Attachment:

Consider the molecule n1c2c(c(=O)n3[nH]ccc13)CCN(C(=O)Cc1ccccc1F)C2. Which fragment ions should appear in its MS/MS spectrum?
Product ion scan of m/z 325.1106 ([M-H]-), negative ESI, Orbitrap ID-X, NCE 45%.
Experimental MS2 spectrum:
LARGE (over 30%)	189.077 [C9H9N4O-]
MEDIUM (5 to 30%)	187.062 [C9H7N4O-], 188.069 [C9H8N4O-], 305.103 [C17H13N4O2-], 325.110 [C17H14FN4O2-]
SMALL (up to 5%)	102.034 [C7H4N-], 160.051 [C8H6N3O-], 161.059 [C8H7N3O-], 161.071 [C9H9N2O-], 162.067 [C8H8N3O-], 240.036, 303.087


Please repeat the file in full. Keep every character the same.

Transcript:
Consider the molecule n1c2c(c(=O)n3[nH]ccc13)CCN(C(=O)Cc1ccccc1F)C2. Which fragment ions should appear in its MS/MS spectrum?
Product ion scan of m/z 325.1106 ([M-H]-), negative ESI, Orbitrap ID-X, NCE 45%.
Experimental MS2 spectrum:
LARGE (over 30%)	189.077 [C9H9N4O-]
MEDIUM (5 to 30%)	187.062 [C9H7N4O-], 188.069 [C9H8N4O-], 305.103 [C17H13N4O2-], 325.110 [C17H14FN4O2-]
SMALL (up to 5%)	102.034 [C7H4N-], 160.051 [C8H6N3O-], 161.059 [C8H7N3O-], 161.071 [C9H9N2O-], 162.067 [C8H8N3O-], 240.036, 303.087